It doesn't matter a damn that Leonard sang 'perscription'. Not a single tuppenny damn. We understood what he meant, didn't we?

One of MY favourite hates is people saying pronounciation instead of pronunciation - but even though I wince, I understand why they get it wrong. It is, after all, quite a logical mistake to make. With a great effort, I usually manage not to correct them. :lol:
Only just found this video of LC:
http://ca.youtube.com/user/leonardcohen?ob=4" target="_blank

This one does make me cry.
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Fljotsdale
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Postby Fljotsdale » Mon Jul 03, 2006 1:16 am

margaret wrote:A little clarification.

I am the Liver bird here with the Liverpudlian accent.

Paula is a Londoner and sounds quite different, and not like a Brummie! Not that there's anything bad about the Birmingham accent :wink:
Northerner (well, Northernish), Midlander, and Southerner. :D VERY different accents, and all understandable to each other. More or less, anyway. :wink:

And thanks for your kind words about the Birmingham accent! :lol:
Only just found this video of LC:
http://ca.youtube.com/user/leonardcohen?ob=4" target="_blank

This one does make me cry.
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Geoffrey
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Postby Geoffrey » Mon Jul 03, 2006 1:18 am

Kevin W.M.LastYearsMan wrote:
>I doubt Leonard would be concerned enough about a dyslexic moment from thirty years ago to fix it.
>
>If you are someone who is deeply bothered by this, I suggest that you don't listen to any old blues or bluegrass albums because it will cause you to have a grammatical nervous breakdown.


Well, mentioning dyslexia and Leonard Cohen in the same sentence, or insinuating that his erroneous vocalisation can be compared to the cackling of an illiterate bunch of toothless hillbilly bumpkin halfwits playing with a washing-board and a couple of ma's old porridge spoons is indeed quite a harsh judgement. All I am doing is trying to find out how an educated man could make such an incredible and inexcusable blunder so that I may have enough information to defend him if Tim or anybody else comes up to me again and says "Perscription!"
Tchocolatl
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Postby Tchocolatl » Mon Jul 03, 2006 2:06 am

Linda, there is some French Canadians that I know who speaks a better "international English" (i.e. like the man/woman who reads the news) than many English Canadians. Or Americans. Or etc. But as prejudices are more difficult to break than an atom, I won't try to break you never-ending muddy prejudice about French Canadians. I just want set the reality to "normal" in regard of your hum "comments" I guess it could still be put in this category.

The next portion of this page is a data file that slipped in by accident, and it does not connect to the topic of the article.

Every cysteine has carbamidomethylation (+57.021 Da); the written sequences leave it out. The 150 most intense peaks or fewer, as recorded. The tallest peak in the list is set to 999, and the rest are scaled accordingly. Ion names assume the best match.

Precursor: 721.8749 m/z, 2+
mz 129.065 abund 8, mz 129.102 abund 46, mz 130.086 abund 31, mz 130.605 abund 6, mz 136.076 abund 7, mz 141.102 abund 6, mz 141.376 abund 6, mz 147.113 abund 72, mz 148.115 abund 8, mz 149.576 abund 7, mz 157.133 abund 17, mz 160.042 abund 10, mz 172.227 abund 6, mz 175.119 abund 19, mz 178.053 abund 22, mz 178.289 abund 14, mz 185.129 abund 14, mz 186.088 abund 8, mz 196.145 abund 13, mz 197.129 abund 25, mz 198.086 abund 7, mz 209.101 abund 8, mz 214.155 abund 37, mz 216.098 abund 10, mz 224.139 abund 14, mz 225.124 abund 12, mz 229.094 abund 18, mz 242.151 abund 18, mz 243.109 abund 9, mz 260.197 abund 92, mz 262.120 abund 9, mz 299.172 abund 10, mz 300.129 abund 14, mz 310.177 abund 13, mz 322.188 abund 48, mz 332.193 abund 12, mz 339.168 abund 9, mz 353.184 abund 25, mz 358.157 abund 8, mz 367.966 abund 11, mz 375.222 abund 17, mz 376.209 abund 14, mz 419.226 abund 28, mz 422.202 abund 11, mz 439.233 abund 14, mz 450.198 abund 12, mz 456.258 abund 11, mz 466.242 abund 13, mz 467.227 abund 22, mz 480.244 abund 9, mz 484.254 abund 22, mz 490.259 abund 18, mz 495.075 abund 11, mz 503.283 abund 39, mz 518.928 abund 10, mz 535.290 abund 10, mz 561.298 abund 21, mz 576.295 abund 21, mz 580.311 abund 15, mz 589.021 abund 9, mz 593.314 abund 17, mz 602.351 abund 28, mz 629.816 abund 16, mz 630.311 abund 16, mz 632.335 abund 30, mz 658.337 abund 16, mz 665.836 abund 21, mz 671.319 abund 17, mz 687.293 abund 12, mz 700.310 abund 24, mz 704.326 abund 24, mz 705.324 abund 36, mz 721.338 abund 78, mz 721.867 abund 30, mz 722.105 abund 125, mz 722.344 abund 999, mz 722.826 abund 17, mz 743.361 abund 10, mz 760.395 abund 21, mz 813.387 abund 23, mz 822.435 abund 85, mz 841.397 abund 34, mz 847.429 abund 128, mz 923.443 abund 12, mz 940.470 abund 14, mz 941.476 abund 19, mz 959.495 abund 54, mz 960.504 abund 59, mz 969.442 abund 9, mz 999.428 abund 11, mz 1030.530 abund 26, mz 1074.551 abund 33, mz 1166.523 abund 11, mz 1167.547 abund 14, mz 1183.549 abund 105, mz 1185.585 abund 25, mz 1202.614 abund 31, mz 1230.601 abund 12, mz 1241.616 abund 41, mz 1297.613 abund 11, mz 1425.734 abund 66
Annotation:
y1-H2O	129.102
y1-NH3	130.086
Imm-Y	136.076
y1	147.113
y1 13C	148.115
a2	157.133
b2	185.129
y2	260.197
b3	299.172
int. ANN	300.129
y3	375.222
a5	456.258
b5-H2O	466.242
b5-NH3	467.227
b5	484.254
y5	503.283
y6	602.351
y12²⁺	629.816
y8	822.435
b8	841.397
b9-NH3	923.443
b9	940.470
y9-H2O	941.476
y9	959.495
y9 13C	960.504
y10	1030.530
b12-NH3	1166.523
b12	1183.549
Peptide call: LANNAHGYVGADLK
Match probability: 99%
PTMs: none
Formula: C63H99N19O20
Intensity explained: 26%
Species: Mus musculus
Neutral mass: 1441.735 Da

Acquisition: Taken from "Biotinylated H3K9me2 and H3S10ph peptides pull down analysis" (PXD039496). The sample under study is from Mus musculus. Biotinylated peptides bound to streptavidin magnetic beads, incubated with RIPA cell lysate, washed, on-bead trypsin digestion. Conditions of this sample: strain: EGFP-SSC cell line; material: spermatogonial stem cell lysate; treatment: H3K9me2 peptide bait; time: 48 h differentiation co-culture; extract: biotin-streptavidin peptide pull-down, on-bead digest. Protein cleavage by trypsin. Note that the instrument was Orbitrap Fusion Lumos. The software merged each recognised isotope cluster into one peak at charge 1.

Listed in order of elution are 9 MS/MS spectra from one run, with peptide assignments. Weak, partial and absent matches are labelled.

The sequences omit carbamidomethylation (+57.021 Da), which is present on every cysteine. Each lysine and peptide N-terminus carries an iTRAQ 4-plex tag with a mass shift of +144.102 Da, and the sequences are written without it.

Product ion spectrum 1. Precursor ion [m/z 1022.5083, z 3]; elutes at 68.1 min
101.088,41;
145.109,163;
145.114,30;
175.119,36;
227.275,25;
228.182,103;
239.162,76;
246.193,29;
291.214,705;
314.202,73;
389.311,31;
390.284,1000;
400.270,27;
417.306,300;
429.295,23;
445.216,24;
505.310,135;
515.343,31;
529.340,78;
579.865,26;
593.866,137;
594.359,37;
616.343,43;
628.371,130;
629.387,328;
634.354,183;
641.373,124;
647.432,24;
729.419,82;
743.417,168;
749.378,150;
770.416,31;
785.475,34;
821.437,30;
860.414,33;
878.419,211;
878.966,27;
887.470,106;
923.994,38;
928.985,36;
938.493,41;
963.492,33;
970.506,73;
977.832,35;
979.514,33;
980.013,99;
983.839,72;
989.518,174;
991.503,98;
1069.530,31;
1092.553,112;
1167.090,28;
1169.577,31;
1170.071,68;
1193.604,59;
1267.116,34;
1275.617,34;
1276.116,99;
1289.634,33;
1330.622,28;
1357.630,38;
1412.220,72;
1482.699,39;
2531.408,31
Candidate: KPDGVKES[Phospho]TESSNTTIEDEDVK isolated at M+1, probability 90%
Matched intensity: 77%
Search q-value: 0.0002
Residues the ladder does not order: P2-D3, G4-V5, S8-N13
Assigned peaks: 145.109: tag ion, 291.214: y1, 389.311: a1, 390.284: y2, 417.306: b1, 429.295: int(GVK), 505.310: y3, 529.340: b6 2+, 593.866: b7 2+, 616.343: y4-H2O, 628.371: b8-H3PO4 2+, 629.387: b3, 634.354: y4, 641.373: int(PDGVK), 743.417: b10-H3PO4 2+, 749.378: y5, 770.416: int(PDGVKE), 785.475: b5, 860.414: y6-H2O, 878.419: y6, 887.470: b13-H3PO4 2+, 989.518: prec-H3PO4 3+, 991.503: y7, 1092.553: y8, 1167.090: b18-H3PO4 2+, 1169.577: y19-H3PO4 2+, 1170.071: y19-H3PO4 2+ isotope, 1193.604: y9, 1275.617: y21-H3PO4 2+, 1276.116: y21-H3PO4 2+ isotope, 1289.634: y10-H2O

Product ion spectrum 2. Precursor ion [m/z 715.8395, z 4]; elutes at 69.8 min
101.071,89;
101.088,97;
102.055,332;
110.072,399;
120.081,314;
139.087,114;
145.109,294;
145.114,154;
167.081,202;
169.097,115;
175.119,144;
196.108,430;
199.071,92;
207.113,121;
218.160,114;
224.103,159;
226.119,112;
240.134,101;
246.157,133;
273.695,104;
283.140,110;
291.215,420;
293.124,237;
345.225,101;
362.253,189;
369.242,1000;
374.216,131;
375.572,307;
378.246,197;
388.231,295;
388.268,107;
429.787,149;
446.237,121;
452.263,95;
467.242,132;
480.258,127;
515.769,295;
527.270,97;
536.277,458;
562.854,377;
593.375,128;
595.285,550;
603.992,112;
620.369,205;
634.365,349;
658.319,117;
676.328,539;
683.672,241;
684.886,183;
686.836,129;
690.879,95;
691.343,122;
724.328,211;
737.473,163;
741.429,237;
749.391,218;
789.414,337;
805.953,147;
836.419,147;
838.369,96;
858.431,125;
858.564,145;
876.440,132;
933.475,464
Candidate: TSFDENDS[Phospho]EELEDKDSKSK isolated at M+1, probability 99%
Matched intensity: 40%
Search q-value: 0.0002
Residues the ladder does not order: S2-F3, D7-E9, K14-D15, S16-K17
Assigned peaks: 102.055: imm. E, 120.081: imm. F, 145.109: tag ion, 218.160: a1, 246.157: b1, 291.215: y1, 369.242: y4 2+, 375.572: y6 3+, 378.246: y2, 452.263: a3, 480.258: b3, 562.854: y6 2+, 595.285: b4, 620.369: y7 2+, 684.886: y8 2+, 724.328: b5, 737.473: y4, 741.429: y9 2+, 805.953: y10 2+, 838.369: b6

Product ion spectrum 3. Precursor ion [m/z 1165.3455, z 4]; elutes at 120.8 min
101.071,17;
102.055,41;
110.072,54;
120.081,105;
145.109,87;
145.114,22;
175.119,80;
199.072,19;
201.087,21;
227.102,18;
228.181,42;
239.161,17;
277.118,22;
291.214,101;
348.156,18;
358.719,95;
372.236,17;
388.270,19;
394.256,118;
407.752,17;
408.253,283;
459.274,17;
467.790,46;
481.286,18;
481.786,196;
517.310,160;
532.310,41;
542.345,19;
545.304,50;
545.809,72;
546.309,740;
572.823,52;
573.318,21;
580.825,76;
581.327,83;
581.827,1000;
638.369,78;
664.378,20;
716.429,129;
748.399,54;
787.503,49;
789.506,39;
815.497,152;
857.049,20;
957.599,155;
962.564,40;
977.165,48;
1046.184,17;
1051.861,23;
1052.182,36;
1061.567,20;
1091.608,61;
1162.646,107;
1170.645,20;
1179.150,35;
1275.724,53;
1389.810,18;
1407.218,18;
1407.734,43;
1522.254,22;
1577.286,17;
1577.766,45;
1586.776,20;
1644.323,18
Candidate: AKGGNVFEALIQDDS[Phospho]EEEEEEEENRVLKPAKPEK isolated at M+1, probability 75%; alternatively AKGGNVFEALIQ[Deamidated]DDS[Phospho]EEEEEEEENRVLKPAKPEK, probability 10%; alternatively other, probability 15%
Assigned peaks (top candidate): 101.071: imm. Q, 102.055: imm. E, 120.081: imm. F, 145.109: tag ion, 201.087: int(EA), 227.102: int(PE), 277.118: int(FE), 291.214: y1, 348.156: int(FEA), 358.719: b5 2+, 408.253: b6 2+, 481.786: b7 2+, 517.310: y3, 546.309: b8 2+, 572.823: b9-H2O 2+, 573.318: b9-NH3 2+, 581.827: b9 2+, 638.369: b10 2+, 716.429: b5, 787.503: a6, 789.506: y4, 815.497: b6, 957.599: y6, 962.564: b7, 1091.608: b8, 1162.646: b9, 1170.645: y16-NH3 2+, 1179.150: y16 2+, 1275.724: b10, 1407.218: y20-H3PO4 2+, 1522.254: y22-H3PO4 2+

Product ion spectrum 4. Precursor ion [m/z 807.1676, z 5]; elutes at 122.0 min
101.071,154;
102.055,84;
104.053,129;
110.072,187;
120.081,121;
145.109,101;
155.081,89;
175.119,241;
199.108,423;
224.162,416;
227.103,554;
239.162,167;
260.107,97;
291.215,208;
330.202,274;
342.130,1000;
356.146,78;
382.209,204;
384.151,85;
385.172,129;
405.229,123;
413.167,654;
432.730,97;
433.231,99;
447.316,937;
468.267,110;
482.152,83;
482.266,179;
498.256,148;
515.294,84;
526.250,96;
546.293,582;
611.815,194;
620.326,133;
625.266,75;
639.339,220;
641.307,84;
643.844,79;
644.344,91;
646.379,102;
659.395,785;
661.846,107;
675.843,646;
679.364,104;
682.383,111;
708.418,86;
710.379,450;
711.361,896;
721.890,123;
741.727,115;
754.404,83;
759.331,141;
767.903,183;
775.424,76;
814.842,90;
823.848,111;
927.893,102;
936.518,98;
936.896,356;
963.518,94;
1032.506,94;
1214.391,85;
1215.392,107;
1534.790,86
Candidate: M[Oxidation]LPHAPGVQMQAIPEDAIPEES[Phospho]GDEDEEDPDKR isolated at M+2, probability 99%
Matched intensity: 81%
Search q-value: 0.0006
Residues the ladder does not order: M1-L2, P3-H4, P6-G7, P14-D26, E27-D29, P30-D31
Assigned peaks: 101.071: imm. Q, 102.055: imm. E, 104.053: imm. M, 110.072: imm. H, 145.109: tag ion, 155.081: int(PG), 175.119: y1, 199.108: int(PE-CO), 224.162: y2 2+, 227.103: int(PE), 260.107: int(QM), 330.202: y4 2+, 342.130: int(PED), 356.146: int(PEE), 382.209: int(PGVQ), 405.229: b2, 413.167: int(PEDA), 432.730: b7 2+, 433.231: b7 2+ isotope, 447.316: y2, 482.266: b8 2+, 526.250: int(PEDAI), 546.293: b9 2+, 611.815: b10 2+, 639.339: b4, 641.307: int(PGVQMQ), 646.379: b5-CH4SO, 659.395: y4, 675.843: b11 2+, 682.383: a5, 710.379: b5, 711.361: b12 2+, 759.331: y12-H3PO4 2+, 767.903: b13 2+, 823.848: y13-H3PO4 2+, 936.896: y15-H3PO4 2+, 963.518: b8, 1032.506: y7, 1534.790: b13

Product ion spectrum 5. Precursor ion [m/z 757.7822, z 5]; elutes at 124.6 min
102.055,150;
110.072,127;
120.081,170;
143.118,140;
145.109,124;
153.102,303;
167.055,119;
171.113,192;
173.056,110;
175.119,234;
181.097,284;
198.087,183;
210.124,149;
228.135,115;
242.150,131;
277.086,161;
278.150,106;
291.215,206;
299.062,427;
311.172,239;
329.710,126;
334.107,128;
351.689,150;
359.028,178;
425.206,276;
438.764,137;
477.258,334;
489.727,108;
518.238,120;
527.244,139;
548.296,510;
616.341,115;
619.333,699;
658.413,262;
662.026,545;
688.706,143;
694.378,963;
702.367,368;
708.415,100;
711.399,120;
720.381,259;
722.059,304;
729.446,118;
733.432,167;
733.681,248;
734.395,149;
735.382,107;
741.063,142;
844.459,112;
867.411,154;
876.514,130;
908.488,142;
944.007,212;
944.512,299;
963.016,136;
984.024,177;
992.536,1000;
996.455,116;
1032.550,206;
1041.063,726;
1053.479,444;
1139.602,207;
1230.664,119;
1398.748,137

Geoffrey : Take your prescription, forget about all this until you are going well, will you. We'll talk about it all after, dear. Geez. Error is human, man. You may not able to seize the concept right now, but take deep breath, relax and let go. (Jesus).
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linda_lakeside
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Postby linda_lakeside » Mon Jul 03, 2006 2:24 am

Oh, Tchoco, I'm well aware that there are many, many Canadians fluent in French or at least bi-lingual that can speak a far better Int'l English than anyone present.

However, I bring Quebec up, not as a prejudice but to differentiate between 'dialect' and 'another language'. There is a big difference. I remember you posted some 'Newfie jokes' once, and Newfoundlanders do have a 'different dialect'. But, French is French, there's no way around it. What I'm saying is, I could probably understand a 'Newfoundlander' despite his/her heavy 'dialect', but I'll never (not at this juncture in my life) ever understand the 'language' of French. Of course, the fault is mine (and that of the Federal Gov't for not making it mandatory for the little ones to learn it in school).

As for the 'prescription', I think it's a common error, as it's easier to say 'perscrption', than 'prescription', but yes, at this point, what does it matter? It never mattered, because English is a language heavily influenced by the 'dialects' of other countries/areas. Just look at how we, once taught in school to spell and speak in 'the King's English' have now evolved, and embrace the 'American'. All those 'z's are replacing the 's's we once knew so well.

No, Tchoco, I'm not prejudice re: the French, merely envious. I once spoke Danish, but because my Father discontinued speaking to me in that language, I forgot it. So, I think, in Canada, we should all be immersed in our second formal language.

Linda.